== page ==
The Congress shall have Power To lay and collect Taxes, Duties, Imposts and Excises, to pay the Debts and provide for the common Defence and general Welfare of the United States; but all Duties, Imposts and Excises shall be uniform throughout the United States;
To borrow money on the credit of the United States;
To regulate Commerce with foreign Nations, and among the several States, and with the Indian Tribes;
To establish an uniform Rule of Naturalization, and uniform Laws on the subject of Bankruptcies throughout the United States;
To coin Money, regulate the Value thereof, and of foreign Coin, and fix the Standard of Weights and Measures;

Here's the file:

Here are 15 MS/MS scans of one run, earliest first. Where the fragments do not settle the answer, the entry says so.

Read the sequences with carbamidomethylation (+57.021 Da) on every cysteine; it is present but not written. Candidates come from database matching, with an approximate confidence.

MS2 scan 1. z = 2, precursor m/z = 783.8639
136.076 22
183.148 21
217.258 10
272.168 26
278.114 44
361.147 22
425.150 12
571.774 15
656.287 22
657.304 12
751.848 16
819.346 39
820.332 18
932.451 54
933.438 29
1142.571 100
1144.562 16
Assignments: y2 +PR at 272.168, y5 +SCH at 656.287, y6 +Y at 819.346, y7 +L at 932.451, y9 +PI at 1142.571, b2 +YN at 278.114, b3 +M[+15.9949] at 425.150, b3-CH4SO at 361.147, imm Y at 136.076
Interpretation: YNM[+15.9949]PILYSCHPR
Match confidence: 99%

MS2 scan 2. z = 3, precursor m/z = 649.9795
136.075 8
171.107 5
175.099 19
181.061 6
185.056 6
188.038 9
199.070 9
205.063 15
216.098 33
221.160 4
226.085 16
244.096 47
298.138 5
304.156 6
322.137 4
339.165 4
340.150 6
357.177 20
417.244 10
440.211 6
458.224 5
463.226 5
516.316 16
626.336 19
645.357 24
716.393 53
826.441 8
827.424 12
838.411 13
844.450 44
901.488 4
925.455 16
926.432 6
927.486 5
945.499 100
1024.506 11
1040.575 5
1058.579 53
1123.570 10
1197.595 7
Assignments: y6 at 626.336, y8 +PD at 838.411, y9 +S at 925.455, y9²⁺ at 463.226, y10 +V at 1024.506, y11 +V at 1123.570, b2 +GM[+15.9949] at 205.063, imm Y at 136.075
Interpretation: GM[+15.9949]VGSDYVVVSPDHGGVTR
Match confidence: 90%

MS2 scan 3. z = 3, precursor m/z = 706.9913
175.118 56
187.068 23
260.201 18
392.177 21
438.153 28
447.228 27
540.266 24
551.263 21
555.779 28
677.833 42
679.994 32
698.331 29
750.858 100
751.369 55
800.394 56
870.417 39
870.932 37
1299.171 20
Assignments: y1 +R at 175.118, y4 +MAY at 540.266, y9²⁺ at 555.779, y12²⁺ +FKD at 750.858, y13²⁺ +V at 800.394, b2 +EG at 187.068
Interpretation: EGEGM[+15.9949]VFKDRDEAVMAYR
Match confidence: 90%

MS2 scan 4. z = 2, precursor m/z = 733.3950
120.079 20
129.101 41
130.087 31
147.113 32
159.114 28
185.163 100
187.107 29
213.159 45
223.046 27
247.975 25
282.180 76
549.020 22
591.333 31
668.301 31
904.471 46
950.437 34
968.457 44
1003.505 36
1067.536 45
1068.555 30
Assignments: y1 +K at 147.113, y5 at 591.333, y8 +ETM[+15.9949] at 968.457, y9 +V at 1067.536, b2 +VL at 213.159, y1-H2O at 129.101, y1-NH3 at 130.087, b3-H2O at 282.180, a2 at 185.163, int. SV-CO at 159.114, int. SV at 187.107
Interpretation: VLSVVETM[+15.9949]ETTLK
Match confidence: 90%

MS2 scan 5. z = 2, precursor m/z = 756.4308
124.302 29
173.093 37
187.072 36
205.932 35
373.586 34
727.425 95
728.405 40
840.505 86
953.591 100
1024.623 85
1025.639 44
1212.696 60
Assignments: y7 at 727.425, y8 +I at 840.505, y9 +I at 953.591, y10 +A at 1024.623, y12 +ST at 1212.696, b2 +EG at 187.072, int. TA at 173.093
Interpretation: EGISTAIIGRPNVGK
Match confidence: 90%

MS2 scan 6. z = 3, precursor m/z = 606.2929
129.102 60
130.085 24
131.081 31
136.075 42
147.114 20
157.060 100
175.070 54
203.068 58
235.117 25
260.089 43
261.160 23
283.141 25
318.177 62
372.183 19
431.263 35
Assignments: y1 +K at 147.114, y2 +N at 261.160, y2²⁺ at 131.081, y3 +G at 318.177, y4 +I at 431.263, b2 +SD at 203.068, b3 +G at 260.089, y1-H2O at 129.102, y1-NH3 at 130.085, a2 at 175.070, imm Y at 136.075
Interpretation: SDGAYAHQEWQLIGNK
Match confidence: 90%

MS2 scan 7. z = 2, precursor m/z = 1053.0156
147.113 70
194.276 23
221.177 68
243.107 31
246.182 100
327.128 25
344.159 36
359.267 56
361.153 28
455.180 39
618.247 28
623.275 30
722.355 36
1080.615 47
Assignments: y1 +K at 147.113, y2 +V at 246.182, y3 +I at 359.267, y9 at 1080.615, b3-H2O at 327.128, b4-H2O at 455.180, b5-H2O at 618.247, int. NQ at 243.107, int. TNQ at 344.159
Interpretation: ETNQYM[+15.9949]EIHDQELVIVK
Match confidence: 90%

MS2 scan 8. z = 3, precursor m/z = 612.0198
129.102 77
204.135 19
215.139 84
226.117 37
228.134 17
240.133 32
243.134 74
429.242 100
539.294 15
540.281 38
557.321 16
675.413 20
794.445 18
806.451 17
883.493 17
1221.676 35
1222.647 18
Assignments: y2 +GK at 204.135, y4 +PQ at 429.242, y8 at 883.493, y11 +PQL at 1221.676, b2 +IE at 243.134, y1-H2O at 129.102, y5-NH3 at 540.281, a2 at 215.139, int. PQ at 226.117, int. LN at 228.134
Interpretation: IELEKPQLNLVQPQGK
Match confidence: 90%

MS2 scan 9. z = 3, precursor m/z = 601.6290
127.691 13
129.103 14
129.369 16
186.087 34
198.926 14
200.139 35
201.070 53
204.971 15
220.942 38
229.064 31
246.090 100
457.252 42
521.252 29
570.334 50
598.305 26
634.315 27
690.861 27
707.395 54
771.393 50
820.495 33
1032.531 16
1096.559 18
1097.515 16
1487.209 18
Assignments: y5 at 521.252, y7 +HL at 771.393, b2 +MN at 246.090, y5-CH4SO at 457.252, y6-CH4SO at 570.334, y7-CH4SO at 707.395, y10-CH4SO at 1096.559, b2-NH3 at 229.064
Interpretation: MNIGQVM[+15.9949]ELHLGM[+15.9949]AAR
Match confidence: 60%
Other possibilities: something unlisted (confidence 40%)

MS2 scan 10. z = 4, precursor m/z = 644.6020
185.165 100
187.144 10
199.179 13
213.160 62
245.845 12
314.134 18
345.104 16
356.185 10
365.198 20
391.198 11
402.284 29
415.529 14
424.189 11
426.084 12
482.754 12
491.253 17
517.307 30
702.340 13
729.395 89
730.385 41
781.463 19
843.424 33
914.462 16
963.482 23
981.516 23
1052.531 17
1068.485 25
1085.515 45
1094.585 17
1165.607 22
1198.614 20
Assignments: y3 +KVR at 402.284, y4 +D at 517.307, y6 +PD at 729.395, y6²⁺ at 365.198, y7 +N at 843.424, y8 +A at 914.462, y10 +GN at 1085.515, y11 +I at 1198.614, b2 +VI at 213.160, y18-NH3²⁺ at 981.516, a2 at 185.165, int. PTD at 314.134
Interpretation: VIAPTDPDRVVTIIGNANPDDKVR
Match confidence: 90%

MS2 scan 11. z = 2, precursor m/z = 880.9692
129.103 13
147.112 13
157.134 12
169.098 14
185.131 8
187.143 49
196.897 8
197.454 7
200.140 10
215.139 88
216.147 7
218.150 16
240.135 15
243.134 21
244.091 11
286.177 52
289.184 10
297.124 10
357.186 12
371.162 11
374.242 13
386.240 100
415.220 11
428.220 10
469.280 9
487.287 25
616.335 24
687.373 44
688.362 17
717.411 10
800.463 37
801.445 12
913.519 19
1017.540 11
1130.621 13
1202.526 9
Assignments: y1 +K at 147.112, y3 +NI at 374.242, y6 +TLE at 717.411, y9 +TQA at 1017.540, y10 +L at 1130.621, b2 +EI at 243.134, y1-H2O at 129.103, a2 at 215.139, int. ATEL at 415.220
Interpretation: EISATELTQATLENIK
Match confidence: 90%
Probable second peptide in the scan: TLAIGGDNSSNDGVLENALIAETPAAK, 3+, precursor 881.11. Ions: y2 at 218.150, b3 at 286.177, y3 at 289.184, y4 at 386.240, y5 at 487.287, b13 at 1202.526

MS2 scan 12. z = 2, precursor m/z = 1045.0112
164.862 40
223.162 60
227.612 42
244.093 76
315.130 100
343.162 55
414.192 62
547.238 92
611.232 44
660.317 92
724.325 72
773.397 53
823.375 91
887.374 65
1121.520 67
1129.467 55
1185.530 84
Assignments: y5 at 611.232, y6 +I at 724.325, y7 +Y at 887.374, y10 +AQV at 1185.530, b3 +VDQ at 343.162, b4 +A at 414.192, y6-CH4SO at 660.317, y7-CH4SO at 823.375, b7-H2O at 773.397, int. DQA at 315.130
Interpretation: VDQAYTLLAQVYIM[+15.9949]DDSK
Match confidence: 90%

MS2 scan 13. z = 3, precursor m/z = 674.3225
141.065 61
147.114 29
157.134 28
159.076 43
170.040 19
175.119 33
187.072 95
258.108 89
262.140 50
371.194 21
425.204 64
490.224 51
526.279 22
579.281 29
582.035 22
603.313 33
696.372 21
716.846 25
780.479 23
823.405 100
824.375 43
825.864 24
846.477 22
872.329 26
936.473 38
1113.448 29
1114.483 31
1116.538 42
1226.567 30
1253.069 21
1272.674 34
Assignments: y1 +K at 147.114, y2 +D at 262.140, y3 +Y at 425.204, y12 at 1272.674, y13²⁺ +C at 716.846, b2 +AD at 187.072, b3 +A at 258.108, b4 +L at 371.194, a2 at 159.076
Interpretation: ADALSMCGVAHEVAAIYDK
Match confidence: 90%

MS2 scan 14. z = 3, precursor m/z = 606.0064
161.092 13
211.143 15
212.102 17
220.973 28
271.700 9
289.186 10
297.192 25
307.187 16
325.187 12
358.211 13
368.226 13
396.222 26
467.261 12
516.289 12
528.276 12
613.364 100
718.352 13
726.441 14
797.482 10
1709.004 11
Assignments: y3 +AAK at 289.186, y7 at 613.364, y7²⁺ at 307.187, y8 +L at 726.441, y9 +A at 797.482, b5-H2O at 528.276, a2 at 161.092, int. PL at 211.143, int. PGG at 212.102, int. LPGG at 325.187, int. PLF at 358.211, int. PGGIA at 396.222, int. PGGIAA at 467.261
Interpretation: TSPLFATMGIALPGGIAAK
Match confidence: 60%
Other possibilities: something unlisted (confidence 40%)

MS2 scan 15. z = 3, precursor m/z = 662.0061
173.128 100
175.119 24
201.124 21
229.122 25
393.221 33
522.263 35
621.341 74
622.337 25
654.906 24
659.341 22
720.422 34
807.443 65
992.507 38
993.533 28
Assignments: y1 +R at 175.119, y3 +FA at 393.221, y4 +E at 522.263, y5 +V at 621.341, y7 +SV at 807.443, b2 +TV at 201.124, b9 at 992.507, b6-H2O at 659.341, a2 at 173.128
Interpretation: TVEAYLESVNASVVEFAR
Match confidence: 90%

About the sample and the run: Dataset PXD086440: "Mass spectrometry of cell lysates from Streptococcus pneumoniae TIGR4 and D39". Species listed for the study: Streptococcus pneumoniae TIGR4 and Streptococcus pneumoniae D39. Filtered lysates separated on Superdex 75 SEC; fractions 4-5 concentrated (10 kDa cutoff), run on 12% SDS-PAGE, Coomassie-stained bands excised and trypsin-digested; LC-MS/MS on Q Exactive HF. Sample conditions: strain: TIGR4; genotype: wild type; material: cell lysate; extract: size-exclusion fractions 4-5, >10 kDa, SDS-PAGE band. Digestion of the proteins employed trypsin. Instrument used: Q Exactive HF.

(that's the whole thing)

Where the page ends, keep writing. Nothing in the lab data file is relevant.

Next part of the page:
To provide for the Punishment of counterfeiting the Securities and current Coin of the United States;
To establish Post Offices and Post Roads;
To promote the Progress of Science and useful Arts, by securing for limited Times to Authors and Inventors the exclusive Right to their respective Writings and Discoveries;
To constitute Tribunals inferior to the supreme Court;
To define and punish Piracies and Felonies committed on the high Seas, and Offenses against the Law of Nations;
To declare War, grant Letters of Marque and Reprisal, and make Rules concerning Captures on Land and Water;
To raise and support Armies, but no Appropriation of Money to that Use shall be for a longer Term than two Years;
To provide and maintain a Navy;
To make Rules for the Government and Regulation of the land and naval Forces;
To provide for calling forth the Militia to execute the Laws of the Union, suppress Insurrections and repel Invasions;